By Paul Schachter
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Extra info for A Tagalog Reference Grammar
Among the prefixes that show assimilation are: mang-, pong-, and kasing-; among 1he markers, ang, 11g /naq/, and ku11g. Assimi la ti on is obligatory in the case o f the prefixes, opt ional in the ca se of lhe markers. , the numbers da/owampu /dalawa mpu'/ 'twenty' and dalawa11daa11 /dalawanda'an/ 'two hundred' (from dalawo11g pu and dalawa11g daa11 respect ively); otherwise, assimilation is optional. Where assimilation of Jq/ occurs, it consists or the replacement of /11/ by /mJ before /p/, /bl, /ml, or /f/, by Jn/ before /t/.
They may be designated lllG l l , M I D . and L O W , and symbolized 3,2, and I 1c�pcctl11cly. These pl1ch levels arc 1clallvc; their absolute value varies from speaker to spe:iker, and, for a single speaker, from one utterance to another. Level 2 is approximately at the middle of the individual speaker's normal pitch range for speech; levels 3 and I are one or two notes above and below 2, respectively. The lcavc·taking fomlUla Adyos 'Goodbye' is commonly 2, 1he second starting on pitch 3, and 1hen falling in pitch.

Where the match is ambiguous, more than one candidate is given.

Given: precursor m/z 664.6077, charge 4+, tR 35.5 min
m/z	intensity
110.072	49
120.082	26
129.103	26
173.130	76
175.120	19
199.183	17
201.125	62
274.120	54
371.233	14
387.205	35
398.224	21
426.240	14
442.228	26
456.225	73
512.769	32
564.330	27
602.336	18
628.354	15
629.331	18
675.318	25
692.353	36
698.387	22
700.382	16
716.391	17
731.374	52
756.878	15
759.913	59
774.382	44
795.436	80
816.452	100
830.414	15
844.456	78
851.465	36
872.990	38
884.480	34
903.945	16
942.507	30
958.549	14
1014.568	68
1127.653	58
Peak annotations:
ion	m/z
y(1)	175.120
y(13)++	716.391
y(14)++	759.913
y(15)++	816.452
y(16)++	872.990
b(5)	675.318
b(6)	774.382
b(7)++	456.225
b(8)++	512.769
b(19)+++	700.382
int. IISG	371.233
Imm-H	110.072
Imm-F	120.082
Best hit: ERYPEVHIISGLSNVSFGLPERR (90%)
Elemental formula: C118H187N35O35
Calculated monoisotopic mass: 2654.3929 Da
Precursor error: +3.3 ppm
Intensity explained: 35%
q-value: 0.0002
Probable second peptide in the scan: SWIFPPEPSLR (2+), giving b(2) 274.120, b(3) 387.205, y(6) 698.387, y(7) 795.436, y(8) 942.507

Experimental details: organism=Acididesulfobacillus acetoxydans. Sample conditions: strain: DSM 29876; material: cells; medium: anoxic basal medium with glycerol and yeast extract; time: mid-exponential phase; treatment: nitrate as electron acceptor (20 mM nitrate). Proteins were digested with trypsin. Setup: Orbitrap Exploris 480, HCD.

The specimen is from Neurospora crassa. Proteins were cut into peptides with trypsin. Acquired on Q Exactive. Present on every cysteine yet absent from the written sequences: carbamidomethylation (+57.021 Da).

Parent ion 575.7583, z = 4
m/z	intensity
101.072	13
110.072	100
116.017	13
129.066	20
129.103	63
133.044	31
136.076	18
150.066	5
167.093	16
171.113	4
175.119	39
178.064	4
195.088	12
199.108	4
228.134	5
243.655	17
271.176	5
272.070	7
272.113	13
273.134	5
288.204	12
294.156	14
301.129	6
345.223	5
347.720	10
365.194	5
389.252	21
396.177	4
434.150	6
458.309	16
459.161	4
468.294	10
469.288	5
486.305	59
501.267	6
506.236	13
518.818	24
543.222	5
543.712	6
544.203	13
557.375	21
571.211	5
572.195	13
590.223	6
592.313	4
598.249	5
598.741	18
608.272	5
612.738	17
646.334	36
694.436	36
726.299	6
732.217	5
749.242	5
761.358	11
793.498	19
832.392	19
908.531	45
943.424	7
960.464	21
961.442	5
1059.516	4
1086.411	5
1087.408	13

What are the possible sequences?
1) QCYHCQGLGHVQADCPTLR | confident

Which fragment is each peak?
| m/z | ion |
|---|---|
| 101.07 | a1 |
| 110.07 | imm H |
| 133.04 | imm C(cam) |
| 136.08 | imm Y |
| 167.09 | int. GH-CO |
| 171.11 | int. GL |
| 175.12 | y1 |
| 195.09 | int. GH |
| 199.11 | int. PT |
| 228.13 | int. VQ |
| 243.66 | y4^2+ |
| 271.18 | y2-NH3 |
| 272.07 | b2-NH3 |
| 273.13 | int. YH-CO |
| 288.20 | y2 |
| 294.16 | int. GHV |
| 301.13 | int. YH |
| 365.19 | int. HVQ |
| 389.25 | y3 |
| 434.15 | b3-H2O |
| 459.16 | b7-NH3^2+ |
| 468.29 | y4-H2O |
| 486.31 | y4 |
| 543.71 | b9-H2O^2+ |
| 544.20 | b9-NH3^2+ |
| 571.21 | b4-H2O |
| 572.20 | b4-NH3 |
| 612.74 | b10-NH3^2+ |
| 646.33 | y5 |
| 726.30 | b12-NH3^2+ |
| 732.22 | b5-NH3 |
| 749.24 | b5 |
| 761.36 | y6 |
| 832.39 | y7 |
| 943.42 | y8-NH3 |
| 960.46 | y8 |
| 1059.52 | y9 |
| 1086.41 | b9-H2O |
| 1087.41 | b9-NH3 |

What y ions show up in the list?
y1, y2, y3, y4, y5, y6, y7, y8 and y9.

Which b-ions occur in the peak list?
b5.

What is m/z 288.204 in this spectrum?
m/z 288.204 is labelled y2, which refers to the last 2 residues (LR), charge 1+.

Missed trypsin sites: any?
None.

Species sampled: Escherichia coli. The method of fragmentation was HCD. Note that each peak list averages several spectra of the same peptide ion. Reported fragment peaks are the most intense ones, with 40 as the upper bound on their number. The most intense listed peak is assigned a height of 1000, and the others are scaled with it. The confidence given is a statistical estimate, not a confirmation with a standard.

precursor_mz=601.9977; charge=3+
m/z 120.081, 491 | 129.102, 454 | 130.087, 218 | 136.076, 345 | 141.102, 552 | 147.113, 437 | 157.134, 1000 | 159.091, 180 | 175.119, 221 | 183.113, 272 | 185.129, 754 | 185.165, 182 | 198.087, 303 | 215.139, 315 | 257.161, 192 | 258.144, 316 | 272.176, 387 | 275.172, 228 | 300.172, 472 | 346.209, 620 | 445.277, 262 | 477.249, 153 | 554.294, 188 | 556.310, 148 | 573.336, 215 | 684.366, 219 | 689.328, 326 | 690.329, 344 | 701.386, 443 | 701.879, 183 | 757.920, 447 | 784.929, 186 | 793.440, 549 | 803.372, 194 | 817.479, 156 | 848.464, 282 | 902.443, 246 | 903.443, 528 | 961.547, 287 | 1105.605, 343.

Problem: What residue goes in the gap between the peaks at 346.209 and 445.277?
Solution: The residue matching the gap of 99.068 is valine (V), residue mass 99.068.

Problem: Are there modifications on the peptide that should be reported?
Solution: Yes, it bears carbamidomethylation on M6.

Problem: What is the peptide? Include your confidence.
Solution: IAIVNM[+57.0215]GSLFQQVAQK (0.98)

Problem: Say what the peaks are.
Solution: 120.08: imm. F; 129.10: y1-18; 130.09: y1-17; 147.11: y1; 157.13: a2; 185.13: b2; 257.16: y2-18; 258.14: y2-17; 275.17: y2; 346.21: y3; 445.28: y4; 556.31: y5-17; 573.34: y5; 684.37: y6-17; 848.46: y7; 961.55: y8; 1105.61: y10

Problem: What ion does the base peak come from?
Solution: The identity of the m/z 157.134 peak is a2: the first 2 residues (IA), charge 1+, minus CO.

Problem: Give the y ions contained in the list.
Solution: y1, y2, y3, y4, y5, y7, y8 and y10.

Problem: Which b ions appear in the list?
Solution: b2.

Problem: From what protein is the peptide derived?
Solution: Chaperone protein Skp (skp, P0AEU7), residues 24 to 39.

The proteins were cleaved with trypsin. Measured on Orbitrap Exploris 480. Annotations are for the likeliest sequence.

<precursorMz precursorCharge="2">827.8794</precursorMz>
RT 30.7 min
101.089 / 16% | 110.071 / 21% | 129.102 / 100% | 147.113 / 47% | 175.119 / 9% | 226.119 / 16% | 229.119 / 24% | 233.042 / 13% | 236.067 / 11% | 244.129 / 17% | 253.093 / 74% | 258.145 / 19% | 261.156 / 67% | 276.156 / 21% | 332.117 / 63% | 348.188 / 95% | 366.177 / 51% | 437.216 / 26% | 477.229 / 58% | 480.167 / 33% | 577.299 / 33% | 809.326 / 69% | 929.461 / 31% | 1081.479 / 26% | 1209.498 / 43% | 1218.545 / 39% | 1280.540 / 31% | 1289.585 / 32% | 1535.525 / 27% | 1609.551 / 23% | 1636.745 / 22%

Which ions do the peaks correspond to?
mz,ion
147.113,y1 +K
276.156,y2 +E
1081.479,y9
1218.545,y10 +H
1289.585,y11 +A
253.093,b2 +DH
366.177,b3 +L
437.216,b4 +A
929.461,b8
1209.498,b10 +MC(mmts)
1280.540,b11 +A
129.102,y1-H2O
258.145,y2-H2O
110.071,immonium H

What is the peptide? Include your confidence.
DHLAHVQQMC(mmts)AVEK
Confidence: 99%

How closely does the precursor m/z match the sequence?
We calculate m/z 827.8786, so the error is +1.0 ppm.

Final syllable itself. Hence, in the unfinished statement 2Krmg gano"on. 'In that case . . ' and in the complete statement 1Mabuti a11g pa11alro11 11ga'yonJ 'The weather is good today', the relative levels of pitch are indicated by the intonation lines below: as -:-:-i-,_r Kung ganoon . . �. final syllable, the contour starts on the syllable after the pitch point and goes on to the end of the utterance. ' there Elements sous droits d'auteur 36 CHAPTER I is a steady fall in pitch from the first syllabic, which is P 1 of a one-point pattern, to the end of the sentence: Just as optional pitch-prominence can be given to certain syllables between P 1 and P2 - see above - so it can be given to certain syllables that are part of a pitch contour.
A Tagalog Reference Grammar by Paul Schachter